SEARCHing for Solutions: Applying a Novel Person-Centered Analysis to the Problem of Dropping Out of Preventive Parent Education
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Behavioral parent training is an effective intervention for many child behavior problems; however, low parent attendance and premature termination of intervention have been chronic barriers to successful implementation. Socioeconomic factors, demographic characteristics, social support, stressful life events, and parental depression have all been identified in prior research as risk factors for premature termination. The present study tested whether these risk factors were valid predictors in a targeted prevention sample using a novel methodology, a binary segmentation procedure (SEARCH), to identify meaningful subgroups within the sample. The SEARCH procedure, a person-centered approach to analysis, resulted in five mutually exclusive groups. These groups were classified based on social support and stressful life events, and group membership significantly predicted attendance at parent training. Other frequently studied predictors, such as income, were not significant predictors within this sample. The groups which were characterized by higher social support and fewer life events typically attended more sessions; however, the relationship between these risk factors was not linear and would not have been detected by many other methods of analysis. These findings both contribute to the overall literature on parent training preventions, and suggest that binary segmentation procedures, such as SEARCH, may have widespread utility in prevention research because such procedures allow for the detection of non-linear interactions between risk factors.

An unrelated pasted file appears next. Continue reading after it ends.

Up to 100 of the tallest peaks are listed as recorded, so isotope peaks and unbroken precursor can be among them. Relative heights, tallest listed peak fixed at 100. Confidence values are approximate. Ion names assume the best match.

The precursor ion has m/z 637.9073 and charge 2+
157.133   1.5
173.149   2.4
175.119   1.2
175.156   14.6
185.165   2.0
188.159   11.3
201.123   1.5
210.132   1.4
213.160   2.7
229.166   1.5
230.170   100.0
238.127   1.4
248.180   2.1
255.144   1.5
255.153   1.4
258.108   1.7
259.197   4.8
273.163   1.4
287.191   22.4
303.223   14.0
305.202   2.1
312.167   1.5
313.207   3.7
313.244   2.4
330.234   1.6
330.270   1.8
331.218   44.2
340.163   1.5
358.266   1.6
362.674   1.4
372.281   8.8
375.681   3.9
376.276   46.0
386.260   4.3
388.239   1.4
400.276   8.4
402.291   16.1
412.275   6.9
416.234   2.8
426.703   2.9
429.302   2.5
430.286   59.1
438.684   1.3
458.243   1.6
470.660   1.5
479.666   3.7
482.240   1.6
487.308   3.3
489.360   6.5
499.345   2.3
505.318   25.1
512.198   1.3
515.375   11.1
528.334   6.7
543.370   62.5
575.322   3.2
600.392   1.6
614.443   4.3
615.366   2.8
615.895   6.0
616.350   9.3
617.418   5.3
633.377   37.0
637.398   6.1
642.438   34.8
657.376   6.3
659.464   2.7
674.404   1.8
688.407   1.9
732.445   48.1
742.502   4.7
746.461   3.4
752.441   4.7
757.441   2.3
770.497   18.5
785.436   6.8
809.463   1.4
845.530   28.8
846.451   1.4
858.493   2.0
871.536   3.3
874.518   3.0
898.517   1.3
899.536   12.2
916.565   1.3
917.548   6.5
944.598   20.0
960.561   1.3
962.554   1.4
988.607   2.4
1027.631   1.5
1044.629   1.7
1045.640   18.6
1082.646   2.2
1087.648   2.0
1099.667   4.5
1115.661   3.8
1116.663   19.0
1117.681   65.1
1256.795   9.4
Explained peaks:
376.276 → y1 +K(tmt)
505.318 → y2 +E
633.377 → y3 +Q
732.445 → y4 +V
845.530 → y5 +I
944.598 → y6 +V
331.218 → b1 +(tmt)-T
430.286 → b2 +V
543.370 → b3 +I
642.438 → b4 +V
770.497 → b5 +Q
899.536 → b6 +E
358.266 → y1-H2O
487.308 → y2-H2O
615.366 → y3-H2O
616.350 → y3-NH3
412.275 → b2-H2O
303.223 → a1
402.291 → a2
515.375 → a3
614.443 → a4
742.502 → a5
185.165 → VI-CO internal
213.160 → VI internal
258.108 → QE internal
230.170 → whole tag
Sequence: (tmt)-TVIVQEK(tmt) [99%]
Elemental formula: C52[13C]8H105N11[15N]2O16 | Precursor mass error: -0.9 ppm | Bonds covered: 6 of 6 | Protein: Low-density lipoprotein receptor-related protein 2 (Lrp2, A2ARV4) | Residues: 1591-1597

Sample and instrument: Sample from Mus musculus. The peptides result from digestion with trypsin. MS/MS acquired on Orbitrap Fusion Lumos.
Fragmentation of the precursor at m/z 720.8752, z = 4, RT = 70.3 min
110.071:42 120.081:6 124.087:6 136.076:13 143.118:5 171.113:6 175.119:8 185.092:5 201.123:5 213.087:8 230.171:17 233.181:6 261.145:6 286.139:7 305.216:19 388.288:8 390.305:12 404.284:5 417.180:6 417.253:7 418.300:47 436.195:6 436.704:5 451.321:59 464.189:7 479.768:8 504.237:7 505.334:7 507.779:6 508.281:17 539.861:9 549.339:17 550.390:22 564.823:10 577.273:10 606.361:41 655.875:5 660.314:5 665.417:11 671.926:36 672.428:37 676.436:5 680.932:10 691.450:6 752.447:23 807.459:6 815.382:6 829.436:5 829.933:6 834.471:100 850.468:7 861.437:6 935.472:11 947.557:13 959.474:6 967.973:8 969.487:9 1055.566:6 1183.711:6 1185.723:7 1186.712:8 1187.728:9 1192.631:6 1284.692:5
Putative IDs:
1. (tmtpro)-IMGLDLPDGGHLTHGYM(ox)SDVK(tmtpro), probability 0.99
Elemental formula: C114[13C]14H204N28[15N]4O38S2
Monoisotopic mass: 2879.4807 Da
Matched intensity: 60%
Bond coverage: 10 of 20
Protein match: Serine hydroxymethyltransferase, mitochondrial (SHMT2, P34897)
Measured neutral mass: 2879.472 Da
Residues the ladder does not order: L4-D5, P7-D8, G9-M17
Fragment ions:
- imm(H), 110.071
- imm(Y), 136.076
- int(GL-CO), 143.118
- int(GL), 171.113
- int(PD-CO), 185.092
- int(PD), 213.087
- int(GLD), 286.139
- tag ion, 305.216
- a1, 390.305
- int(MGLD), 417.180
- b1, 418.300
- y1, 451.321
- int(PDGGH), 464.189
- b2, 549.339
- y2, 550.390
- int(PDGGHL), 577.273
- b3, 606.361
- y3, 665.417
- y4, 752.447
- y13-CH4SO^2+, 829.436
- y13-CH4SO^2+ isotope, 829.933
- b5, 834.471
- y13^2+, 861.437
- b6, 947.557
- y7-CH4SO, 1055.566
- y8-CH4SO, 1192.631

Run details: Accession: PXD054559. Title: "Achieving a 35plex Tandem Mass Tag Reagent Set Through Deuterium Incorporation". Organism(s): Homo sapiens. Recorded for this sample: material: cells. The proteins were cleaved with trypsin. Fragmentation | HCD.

KeywordsCluster-type analyses Binary segmentation Parent training preventions Person-centered analysis
The authors would like to thank Neil Van Eck for his review of the methodology, David Pollio for his suggestions on this research, Michael Alec Owens and Mary Margaret Popova for their careful editing, and the University of Alabama ASPECT group for their helpful comments on an earlier draft of this paper.
Conflict of Interest
The authors declare that they have no conflict of interest.
Dr. Lochman is a developer of the Coping Power program, and has a publishing agreement with Oxford University Press. Ms. Minney and Dr. Guadagno have no financial relationships to disclose. This research was supported by a grant from the Centers for Disease Control and Prevention (R49 CCR418569).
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